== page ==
Paddy Mallon, MD, PhD, is Professor of Microbial Diseases at UCD School of Medicine and Consultant Physician in Infectious Diseases at Mater Misericordiae University Hospital (MMUH). In 2008 he established the HIV Molecular Research Group (HMRG), the largest HIV research group in Ireland, which focuses on international, collaborative, translational research into toxicities of ART, strategies to increase population HIV testing and studies aimed at better understanding immune responses to ART. Dr Mallon is a Regional Representative for the European AIDS Clinical Society (EACS), is Deputy Chair of the EACS Comorbidities Guidelines Panel and Deputy Director of the Wellcome Trust / HRB Irish Clinical Academic Training Programme. He has published more than one hundred peer-reviewed manuscripts and sits on the editorial board of AIDS, HIV Medicine and AIDS Research and Therapy.
Eoin Feeney graduated in medicine from Trinity College Dublin in 2002. In 2012 he completed Higher Specialist Training in Infectious Diseases and General Internal Medicine through the Royal College of Physicians in Ireland, and in the same year was awarded a PhD examining the metabolic complications of HIV infection from University College Dublin. From 2012-2014 he undertook a Fellowship in Infectious Diseases at Massachusetts General Hospital and Brigham and Women’s Hospital in Boston. From 2013-2014 he was an Instructor in Medicine at Harvard Medical School. His areas of research at MGH/BWH were the mechanisms of accelerated fibrosis in HIV / hepatitis C virus co-infection. In 2014 he returned to Ireland as a Consultant Physician in Infectious Diseases and established the Infectious Diseases department at St. Vincent’s University Hospital where he is involved in the management of HIV and Hepatitis C virus infection.
Dr Aoife Cotter is Consultant in Infectious Diseases at the Mater Misericordiae and St Vincent’s University Hospitals. She completed a PhD focussing on cohort methodology and bone disease in HIV under the supervision of Dr Paddy Mallon (HMRG/ University College Dublin) and Prof Caroline Sabin (Medical Statistics and Epidemiology, University College London). In addition to HIV UPBEAT, a longitudinal cohort exploring bone health, new research interests include exploring radiological and clinical changes in those undergoing contemporary hepatitis C treatment (The TRACER Cohort) and bone, kidney and gut microbiome alterations around antiretroviral therapy initiation (The BIGGER Study). Future, projects hope to exploit contemporary mobile health technologies to assess frailty and ultimately to promote healthy ageing in people living with HIV.
Dr Gautier leads a research group focused on HIV molecular pathogenesis, the host-virus interface and HIV cure research at the UCD Centre for Research in Infectious Diseases (CRID). Dr Gautier´s group has extensive expertise in molecular and cellular virology, epigenetics, patients cell-based assays, targeted drug screening and proteomics. She has been awarded national competitive research grants from the Irish Health Research Board (HRB), the Irish Research Council (IRC) and Enterprise Ireland (EI) funding to develop her research program. In parallel, she is the coordinator of the H2020 funded European EU4HIVCURE consortium, which aims to accelerate the state of the Art in HIV CURE research in Europe.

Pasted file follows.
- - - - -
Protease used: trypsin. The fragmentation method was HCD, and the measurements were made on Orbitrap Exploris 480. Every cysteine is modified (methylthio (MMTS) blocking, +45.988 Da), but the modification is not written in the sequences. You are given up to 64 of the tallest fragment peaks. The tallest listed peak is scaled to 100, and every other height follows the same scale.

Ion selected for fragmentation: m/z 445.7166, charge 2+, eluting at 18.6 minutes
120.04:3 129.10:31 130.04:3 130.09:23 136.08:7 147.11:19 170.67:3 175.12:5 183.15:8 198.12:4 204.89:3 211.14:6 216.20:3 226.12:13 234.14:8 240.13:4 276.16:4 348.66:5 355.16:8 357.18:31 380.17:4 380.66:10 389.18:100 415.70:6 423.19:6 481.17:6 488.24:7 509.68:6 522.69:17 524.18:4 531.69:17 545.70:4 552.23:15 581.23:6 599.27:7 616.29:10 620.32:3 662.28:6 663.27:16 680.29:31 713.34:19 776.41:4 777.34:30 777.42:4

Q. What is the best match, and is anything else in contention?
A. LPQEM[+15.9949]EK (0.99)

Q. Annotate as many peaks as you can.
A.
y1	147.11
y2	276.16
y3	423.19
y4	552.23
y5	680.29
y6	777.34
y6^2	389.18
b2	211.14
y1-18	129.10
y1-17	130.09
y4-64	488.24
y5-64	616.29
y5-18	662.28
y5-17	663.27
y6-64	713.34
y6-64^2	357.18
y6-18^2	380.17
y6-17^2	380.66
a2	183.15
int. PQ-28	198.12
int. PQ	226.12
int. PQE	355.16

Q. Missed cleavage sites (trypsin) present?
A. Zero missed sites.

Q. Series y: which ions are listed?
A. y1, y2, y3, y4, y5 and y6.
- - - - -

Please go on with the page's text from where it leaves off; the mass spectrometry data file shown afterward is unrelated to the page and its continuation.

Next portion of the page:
Caroline Sabin, PhD, is Professor of Medical Statistics and Epidemiology at University College London (UCL) and is Director of the NIHR Health Protection Research Unit in Blood-Borne and Sexually Transmitted Infections. After completing her PhD in Epidemiology, Caroline has worked on the analysis of large observational HIV databases with an interest in raising awareness of the biases inherent in these databases. Her particular interests are in describing the natural history of HIV infection, identifying prognostic markers and describing responses and adverse events to cART. She established the UK Collaborative HIV Cohort (UK CHIC) Study, a multicentre study of >50,000 HIV-positive individuals, and was the principal statistician for the D:A:D Study. More recently, together with Professor Alan Winston, she has established the POPPY Study, a cohort that aims to study the effects of ageing in HIV infection. She has been closely involved with many other large national and international HIV cohort studies.
Alison Rodger is Reader in Infectious Diseases at University College London and a Consultant in Infectious Diseases and Director of Public Health at the Royal Free Hospital in London. Alison has been a co-author of BHIVA guidelines on hepatitis co-infection, immunisations and post-exposure prophylaxis after sexual exposure (PEPSE) and co-chaired the Pre-Exposure Prophylaxis (PrEP) BHIVA guidelines (2018). She is lead author on the PARTNER HIV transmission study and is PI on the PANTHEON NIHR programme grant looking at cost-effectiveness of HIV prevention and testing strategies, including HIV self-testing, among gay men. She is also developing a programme of research activities centred on meeting the challenge of morbidity and mortality from HIV and non-communicable diseases in east and southern African